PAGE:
than any of the others, because of the fact that that unit had mix oxide fuel. And we
explained what that was. That’s a fuel that has a mixture of both Plutonium and
Uranium and the concern is that since the Plutonium is more harmful to humans,
that that is a more significant risk. But as I explained, all reactor fuel that’s been in
the reactor for a period of time has Plutonium in it, because reactor fuel is normally
96% or 97% – the percentage will vary a little bit, depending on the design of the
core and the where that bundle is placed in the core, but approximately 96% of
Uranium-238 and 4% Uranium-235. And only the 235 can be used for reactor
fuel. But what happens in a reactor is the Uranium-238 will absorb a neutron and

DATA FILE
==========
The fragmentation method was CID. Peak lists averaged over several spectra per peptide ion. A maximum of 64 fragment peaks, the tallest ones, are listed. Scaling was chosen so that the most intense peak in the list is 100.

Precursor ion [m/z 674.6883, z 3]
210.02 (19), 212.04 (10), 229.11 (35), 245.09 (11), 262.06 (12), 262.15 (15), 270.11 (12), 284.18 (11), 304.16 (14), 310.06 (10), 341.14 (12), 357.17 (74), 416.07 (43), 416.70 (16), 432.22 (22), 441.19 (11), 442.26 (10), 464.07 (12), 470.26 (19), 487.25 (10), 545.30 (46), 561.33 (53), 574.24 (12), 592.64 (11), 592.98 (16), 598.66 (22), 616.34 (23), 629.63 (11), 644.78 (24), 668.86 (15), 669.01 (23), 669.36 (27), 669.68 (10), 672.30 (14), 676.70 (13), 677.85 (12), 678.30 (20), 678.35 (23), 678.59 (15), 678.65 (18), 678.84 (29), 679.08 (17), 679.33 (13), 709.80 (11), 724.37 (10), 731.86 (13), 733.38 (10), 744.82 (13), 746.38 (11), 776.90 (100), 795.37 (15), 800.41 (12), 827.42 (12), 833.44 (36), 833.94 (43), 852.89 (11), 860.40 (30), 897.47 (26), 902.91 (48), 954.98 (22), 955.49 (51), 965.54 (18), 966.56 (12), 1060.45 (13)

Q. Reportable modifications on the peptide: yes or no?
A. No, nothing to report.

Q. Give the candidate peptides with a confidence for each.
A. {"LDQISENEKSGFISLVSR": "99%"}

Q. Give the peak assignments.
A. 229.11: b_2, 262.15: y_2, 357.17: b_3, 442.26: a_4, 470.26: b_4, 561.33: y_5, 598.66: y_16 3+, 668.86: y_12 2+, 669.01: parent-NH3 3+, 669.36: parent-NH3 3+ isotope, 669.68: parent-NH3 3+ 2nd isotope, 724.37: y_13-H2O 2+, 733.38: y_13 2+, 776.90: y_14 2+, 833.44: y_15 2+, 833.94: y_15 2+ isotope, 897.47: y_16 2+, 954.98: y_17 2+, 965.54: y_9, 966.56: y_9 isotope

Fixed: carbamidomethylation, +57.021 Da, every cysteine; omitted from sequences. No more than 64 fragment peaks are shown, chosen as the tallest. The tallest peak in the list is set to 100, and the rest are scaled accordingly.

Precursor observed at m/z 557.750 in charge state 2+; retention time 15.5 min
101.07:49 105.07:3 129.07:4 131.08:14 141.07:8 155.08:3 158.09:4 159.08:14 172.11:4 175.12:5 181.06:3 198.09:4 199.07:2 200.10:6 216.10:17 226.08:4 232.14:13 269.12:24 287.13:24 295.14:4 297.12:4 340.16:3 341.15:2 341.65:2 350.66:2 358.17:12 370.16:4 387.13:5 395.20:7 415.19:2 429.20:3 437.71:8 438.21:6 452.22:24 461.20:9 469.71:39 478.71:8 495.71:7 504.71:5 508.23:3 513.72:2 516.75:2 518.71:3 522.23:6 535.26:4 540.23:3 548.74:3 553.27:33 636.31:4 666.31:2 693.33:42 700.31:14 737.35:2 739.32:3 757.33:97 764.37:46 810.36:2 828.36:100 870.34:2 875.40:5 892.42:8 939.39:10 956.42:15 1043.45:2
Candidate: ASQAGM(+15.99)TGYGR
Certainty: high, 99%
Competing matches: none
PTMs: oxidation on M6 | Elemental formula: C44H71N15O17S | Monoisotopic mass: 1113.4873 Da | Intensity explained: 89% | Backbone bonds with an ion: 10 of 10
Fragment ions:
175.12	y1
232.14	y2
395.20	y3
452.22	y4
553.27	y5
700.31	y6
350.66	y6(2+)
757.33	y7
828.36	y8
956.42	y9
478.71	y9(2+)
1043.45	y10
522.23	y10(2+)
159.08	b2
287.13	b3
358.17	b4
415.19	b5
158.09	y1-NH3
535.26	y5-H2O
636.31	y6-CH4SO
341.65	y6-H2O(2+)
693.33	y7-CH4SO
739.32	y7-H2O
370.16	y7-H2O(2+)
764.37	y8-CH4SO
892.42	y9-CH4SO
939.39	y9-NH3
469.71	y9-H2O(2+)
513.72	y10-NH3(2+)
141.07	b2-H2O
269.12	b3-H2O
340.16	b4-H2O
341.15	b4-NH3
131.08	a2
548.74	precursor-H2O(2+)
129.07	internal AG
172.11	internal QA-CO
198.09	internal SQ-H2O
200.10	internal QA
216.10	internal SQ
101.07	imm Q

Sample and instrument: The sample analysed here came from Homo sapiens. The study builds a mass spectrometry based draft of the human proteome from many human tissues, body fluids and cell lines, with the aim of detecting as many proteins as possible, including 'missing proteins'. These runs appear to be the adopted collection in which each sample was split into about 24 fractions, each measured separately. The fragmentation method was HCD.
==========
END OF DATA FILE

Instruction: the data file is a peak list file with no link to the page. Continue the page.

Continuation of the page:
become Uranium-239, and then after a couple of decays, it will become Plutonium-
239. And Plutonium will fission and, just like Uranium-235, it’ll release energy. And
so in fact, when a commercial reactor’s operating, a good percentage of the power,
it comes from the fissioning of Plutonium. And any fuel rod that’s been in a reactor
for any period of time, it’s gonna have a significant quantity of Plutonium built up in
it. It may be true that the fuel rods in Unit 3 that had the MOX fuel in it has a higher
percentage of Plutonium, but the point is, all fuel rods that have been in a reactor
have Plutonium. The other thing, I think, to point out is – and the reports that I saw
said that they have only been using that mix oxide fuel since last October. So not the
entire core contains mix oxide fuel, only about a third of it, which would’ve occurred
at the refueling, which apparently they did last October. So I just wanted to clarify